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Since Judge Amy Coney Barrett was nominated to serve on the Supreme Court, Joe Biden and Senate Democrats have repeatedly said that Barrett would be a vote to strike down the Affordable Care Act (ACA), which most of us know as Obamacare.
The Supreme Court is scheduled to hear oral arguments in two cases, Texas v. California and California v. Texas, on November 10, which could have a major impact on the future of the ACA if the states challenging the constitutionality of the individual mandate without a monetary penalty can show that they have standing to sue.
Before diving into the two cases that the Court will hear on November 10, a little background is needed. Back in 2012, in National Federation of Independent Business v. Sebelius, the Supreme Court, in an opinion authored by Chief Justice John Roberts, upheld the ACA’s penalty for failing to purchase health insurance (26 U.S.C. 5000A) as a proper use of the taxing power provided to Congress under Article I, Section 8 of the Constitution.
President Obama said that the penalty associated with noncompliance with the mandate is not a tax. His administration, however, argued before the Court that the penalty is a tax. The administration also argued that the individual mandate—known in statute as the “individual shared responsibility payment”—should be accepted as a valid use of the Commerce Clause, which Roberts rejected. Even when Obama ran for reelection in 2012, after NFIB v. Sebelius had been decided, his campaign claimed the penalty wasn’t a tax.
But Roberts had to perform some mental gymnastics to get to the conclusion that the penalty for not purchasing health insurance is a tax. Roberts wrote that the penalty “looks like a tax in many respects” because it raises money that is paid to the Department of the Treasury.
In his dissenting opinion, Justice Antonin Scalia wrote, “[W]e have never held—never—that a penalty imposed for violation of the law was so trivial as to be in effect a tax. We have never held that any exaction imposed for violation of the law is an exercise of Congress’ taxing power—even when the statute calls it a tax, much less when (as here) the statute repeatedly calls it a penalty.”
As Sen. Mike Lee (R-Utah) has said, in order for Roberts to come to the conclusion that he did, he had to rewrite the ACA to make it say what he wanted it to say. Indeed, Roberts even admitted this, writing, “[W]e have a duty to construe a statute to save it, if fairly possible, that §5000A can be interpreted as a tax.”
Barrett similarly criticized Roberts’ opinion in NFIB v. Sebelius in a June 2016 essay, Countering the Majoritarian Difficulty. “Chief Justice Roberts pushed the Affordable Care Act beyond its plausible meaning to save the statute,” Barrett wrote. “He construed the penalty imposed on those without health insurance as a tax, which permitted him to sustain the statute as a valid exercise of the taxing power; had he treated the payment as the statute did—as a penalty—he would have had to invalidate the statute as lying beyond Congress’s commerce power.”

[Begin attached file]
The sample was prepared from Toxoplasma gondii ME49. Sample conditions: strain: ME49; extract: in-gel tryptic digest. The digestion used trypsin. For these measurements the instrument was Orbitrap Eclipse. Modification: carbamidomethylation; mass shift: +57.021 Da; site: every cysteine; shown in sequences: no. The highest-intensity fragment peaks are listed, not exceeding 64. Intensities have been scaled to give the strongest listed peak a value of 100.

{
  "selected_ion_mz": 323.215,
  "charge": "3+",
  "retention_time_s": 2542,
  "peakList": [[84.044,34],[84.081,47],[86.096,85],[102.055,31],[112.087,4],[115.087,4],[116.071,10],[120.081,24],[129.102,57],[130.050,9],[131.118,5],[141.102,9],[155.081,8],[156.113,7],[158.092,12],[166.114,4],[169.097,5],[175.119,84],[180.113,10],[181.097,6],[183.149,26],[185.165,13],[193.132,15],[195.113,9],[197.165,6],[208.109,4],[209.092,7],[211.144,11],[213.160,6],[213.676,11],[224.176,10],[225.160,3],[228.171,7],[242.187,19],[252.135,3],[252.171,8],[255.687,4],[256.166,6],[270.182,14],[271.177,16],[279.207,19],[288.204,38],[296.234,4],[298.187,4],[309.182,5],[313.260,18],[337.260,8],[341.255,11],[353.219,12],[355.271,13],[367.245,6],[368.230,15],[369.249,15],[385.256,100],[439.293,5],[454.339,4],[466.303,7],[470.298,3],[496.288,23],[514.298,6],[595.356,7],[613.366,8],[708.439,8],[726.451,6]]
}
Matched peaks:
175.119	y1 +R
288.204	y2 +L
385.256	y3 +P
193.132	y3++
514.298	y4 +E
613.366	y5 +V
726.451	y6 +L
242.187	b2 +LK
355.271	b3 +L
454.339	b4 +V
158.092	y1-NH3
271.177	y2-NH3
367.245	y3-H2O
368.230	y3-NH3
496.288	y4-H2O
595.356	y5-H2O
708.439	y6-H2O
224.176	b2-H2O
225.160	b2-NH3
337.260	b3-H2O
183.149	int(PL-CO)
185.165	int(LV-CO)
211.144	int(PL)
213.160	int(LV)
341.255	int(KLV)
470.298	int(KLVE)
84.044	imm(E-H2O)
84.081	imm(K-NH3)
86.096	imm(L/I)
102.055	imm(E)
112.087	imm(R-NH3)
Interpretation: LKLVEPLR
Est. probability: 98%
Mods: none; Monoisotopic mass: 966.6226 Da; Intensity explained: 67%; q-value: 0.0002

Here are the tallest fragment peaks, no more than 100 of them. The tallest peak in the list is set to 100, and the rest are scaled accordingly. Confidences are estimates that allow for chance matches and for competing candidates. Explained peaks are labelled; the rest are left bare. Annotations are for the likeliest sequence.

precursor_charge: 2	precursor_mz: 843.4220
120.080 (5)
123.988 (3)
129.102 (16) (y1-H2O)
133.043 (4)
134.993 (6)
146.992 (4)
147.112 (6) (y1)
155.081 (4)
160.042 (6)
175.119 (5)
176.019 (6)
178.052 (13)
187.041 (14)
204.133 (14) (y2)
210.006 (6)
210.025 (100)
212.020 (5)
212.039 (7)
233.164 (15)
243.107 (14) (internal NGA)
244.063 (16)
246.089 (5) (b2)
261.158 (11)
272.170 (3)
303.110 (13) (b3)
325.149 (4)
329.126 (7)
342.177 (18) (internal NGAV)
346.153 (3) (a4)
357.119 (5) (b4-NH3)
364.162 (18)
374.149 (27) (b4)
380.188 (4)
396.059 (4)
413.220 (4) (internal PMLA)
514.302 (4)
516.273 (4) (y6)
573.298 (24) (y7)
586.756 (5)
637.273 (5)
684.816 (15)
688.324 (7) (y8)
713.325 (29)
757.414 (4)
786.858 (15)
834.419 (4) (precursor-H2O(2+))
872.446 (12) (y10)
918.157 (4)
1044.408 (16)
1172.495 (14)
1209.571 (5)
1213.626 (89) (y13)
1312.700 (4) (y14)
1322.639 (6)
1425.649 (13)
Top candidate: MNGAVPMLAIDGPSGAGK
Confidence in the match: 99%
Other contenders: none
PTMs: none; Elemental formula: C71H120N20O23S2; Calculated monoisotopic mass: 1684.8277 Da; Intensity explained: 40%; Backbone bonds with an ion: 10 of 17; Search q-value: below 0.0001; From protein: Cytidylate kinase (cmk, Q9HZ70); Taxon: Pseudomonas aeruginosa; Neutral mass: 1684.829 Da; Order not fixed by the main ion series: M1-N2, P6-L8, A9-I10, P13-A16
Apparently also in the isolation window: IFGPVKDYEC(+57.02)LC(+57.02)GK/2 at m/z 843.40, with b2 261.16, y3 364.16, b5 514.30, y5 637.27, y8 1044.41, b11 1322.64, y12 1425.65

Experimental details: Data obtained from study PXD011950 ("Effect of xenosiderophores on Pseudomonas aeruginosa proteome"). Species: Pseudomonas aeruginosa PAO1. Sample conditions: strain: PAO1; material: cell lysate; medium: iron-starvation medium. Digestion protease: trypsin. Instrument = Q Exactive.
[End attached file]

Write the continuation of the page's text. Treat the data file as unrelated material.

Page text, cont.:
Barrett’s opinion was purely based on a legal view of the ACA, the taxing power of Congress, court precedent, and the Constitution. This is the right way to look at any issue that may come before the Court. The counter view, in which Democrats believe, upholds laws they champion regardless of whether those laws are consistent with the Constitution.
In December 2017, President Trump signed the Tax Cuts and Jobs Act into law. Not only did the TCJA cut the individual and corporate income tax and reform the individual tax code, but Section 11081 of TCJA also eliminated the penalty for failing to comply with the individual mandate effective beginning tax year 2019. The individual mandate, as a legal requirement, remains in statute, the penalty was only zeroed out, but it will have no penalty associated with noncompliance.
That brings us to the cases that the Supreme Court will hear on November 10.
In February 2018, Texas, as well as several other states, filed a lawsuit in which they argued that the ACA’s individual mandate was unconstitutional because Congress had reduced the penalty for the failure to purchase coverage to zero. They further argue that because the ACA doesn’t include a severability clause, the individual mandate isn’t severable from two other provisions of the 2010 health insurance law, community rating and guaranteed issue. The State of California and other states intervened to defend the ACA.
In November 2018, Judge Reed O’Connor of the U.S. District Court for the Northern District of Texas not only determined that the individual mandate was unconstitutional, but he also invalidated the entire ACA because Congress failed to include a severability clause, which is often included in legislation to convince courts that a law shouldn’t be struck down in its entirety if one part is invalidated.